For years – years! – iPhone owners have used AirDrop to quickly and easily share files, photos, videos and links with other iPhones nearby ($ 699 at Apple). By using AirDrop, you do not have to bother sending a photo, compressing it and destroying its overall quality, or clogging up your conversation thread with random links and files.
Now Android phones finally get Google’s version of AirDrop,.
Google announced the new feature in early August, and I was able to test it on oneand . It works just like AirDrop, but you have to do a few things before you can start using it yourself. Here’s what you need to know.
Which phones are working nearby sharing right now?
As is usually the case with new Android features, Google is slowly rolling out Share nearby, so it may take some time before it shows up on your phone.
You can check if the feature has been added to your device by following the instructions below. Google will first add Share Share to its own Pixel and Samsung phones, and the feature will eventually come to all phones running Android 6.0 and later.
Google has planned to enable file transfers near Share between Android and Chrome OS, but at the moment it is limited to sharing between Android phones and tablets.
How to set up Near Sharing on an Android phone or tablet
Before you see Near Sharing as a sharing option, you must enable it. There is no update you need to install or anything you can do in the end. It will simply appear when added to your device.
Open the Settings app on your phone and select Google > device Connections > Nearby division.
If Close sharing is not listed as an option, you do not have the feature yet, and you must sporadically continue to check.
The first time you open the Share Nearby page, you will be prompted to turn it on. Tap Putting on and then select one of three privacy options:
- All contacts: One of your Contacts with Close Sharing enabled sees your phone as an available device when your phone is on and unlocked.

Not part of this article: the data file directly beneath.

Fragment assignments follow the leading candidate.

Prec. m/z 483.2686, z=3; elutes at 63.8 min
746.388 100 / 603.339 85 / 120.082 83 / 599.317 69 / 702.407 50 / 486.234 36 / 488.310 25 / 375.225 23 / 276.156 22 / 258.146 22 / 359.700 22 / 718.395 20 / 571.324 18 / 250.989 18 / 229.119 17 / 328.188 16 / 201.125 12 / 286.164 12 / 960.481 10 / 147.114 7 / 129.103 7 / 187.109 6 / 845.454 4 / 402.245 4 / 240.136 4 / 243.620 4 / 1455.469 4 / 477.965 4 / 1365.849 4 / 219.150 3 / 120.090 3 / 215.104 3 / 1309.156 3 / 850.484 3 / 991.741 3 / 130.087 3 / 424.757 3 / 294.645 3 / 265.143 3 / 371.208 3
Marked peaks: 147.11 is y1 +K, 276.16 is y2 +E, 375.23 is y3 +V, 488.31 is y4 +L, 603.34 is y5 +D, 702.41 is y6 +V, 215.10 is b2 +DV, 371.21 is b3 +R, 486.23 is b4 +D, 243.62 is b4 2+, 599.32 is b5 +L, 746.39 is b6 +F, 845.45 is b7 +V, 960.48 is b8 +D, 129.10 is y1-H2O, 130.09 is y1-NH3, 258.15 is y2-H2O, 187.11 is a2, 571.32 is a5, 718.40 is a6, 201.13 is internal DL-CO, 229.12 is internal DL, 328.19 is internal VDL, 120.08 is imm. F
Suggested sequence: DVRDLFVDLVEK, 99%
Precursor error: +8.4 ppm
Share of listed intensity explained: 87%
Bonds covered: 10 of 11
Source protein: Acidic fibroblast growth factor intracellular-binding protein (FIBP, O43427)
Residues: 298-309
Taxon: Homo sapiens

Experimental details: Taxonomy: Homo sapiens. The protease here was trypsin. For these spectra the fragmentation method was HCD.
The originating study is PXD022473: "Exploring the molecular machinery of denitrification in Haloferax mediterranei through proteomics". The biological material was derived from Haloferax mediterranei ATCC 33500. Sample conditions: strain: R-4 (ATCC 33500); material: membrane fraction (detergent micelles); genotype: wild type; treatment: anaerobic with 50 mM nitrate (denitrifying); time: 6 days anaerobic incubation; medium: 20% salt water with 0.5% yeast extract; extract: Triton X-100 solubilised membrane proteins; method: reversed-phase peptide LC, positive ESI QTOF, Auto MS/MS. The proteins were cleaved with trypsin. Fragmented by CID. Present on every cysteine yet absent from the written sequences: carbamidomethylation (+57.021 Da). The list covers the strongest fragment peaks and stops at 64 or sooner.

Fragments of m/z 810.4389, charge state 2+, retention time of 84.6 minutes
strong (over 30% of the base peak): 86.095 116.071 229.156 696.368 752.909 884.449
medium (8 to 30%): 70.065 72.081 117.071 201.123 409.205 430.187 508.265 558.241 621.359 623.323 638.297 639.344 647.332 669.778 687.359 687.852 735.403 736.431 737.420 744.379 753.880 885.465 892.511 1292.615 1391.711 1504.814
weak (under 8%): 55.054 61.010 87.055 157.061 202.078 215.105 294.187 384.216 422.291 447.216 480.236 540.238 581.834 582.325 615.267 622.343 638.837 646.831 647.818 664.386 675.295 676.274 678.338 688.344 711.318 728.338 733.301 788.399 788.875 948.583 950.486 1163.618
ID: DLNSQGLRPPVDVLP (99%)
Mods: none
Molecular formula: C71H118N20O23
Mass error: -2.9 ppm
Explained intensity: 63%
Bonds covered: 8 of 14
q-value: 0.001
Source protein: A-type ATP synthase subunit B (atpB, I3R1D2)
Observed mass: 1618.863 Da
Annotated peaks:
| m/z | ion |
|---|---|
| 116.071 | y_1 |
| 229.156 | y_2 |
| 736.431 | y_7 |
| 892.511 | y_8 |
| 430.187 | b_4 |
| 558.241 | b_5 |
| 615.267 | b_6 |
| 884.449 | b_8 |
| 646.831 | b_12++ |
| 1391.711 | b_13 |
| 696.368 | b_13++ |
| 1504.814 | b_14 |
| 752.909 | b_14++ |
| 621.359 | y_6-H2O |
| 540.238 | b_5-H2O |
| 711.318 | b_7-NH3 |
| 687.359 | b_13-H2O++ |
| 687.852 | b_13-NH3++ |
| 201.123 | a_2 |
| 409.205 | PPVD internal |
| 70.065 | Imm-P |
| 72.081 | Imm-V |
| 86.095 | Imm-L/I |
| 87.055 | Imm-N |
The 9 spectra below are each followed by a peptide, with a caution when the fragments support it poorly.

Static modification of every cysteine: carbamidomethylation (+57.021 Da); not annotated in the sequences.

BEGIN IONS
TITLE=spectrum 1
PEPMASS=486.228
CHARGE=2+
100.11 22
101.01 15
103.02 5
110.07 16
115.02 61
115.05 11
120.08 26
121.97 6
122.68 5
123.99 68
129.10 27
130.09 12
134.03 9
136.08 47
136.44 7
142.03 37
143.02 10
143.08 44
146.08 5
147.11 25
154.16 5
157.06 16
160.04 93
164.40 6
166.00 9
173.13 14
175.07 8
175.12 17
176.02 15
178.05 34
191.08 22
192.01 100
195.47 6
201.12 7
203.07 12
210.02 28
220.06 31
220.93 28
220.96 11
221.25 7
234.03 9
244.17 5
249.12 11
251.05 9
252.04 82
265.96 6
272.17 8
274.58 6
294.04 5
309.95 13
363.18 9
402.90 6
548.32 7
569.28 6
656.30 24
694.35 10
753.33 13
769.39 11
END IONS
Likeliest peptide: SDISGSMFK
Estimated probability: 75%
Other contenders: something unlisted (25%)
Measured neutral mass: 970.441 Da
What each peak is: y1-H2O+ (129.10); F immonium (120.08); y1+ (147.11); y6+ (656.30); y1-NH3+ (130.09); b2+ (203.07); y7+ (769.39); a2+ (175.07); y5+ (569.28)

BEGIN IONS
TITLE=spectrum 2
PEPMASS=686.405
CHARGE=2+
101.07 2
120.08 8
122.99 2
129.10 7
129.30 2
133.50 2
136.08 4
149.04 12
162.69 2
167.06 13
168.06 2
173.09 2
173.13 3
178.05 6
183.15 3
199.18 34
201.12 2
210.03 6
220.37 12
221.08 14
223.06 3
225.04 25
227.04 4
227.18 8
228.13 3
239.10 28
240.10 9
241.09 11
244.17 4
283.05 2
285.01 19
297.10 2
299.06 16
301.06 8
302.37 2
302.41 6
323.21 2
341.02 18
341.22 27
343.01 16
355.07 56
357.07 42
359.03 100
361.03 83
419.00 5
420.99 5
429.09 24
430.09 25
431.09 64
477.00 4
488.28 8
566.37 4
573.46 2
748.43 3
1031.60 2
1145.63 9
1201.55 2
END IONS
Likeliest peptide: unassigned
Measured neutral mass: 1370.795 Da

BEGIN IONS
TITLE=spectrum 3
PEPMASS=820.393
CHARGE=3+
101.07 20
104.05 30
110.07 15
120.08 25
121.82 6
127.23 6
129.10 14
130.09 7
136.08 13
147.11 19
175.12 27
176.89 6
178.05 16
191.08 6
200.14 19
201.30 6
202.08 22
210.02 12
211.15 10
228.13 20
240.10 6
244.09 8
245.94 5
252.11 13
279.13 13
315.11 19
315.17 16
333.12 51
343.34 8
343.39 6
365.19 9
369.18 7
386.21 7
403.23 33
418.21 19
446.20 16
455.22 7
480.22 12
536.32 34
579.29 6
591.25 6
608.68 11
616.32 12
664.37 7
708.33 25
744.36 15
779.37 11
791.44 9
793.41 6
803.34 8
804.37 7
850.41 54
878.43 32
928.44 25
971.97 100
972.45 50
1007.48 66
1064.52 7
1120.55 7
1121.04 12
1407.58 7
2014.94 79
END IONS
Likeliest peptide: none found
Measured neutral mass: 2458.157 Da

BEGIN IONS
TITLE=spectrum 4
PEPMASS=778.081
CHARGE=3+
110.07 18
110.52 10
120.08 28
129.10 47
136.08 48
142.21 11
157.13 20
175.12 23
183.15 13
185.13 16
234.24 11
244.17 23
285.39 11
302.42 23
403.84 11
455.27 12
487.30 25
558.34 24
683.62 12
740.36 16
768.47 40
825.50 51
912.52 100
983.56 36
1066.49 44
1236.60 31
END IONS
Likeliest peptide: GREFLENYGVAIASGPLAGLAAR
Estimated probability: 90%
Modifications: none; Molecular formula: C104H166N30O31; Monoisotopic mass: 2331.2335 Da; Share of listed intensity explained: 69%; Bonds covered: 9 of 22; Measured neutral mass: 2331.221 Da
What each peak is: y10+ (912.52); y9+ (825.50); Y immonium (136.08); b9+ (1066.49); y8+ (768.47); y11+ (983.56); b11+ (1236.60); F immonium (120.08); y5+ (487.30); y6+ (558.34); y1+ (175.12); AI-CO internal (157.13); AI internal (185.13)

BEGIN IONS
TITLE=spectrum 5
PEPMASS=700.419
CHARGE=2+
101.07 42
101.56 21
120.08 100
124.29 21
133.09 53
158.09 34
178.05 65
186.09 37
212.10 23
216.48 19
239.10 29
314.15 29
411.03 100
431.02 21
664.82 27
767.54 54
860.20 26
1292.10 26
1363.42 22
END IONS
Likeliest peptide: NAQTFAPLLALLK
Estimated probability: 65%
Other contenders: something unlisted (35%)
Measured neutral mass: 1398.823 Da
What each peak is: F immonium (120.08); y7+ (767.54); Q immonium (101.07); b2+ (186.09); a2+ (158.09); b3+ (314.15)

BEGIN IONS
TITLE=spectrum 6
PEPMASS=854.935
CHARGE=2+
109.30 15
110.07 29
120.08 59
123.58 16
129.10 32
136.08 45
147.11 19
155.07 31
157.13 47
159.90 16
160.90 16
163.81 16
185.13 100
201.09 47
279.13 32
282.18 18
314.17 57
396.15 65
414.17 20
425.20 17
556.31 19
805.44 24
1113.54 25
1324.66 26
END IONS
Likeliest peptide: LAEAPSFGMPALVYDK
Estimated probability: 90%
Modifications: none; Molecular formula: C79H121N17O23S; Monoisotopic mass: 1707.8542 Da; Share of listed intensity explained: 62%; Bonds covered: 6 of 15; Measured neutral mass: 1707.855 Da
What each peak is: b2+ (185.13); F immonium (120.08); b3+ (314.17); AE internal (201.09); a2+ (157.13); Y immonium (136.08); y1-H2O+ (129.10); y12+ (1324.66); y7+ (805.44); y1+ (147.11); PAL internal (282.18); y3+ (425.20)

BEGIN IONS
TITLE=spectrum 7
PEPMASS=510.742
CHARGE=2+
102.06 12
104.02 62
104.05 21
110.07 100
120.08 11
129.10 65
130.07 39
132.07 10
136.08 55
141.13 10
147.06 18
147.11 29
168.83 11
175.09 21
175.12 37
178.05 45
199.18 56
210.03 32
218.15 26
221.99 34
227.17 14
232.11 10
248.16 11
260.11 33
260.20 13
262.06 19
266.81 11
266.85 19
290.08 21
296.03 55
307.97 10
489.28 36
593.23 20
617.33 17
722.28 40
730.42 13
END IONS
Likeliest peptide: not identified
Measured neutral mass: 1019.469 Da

- Some contacts: Only the contacts you have selected can see your phone as an available device nearby when your phone is on and unlocked.
- Hidden: The phone does not appear as an available device for anyone if you do not have Share nearby open. (If your phone detects that someone around you is using Near Sharing, a message will appear asking if you want to open Near Sharing to make your device visible.)
Send or receive with Share Nearby
With nearby sharing enabled and configured, you can use it to send documents, photos, videos, or links to people in the same room as you.
If you are sending a file, ask your friend to unlock their phone and leave the screen on. If you are about to receive, you must have your phone unlocked and the screen on.
Here’s what you do to send with both phones actively in use: Share nearby:
1st When you find something you want to share, such as a link in Chrome, you need to open it Share menu.
2nd Find Close sharing in the list of apps; tap it.
3rd A small window will appear at the bottom of the screen and let you know that it is looking for a contact to share. Once it’s found your friend’s device, click on their profile icon.
4th The receiving device will display an instant message and let them know who is trying to send them something and what it is. Let them knock Accept, and what you send will be transferred from your phone to theirs, like magic.
If you encounter problems with the uncompleted transmission, Google recommends turning off Bluetooth and then turning it on again, moving the devices within one foot of each other, or turning the flight mode on and off.
When I tested the feature, I also briefly saw an issue that mentioned making sure to have the contact’s Google email in your address book as a troubleshooting step.
Take a few more minutes when you have mastered nearby sharing. Or if you’d rather see what’s coming with Android 11, we’ve got it . If you have a compatible phone, you can do so .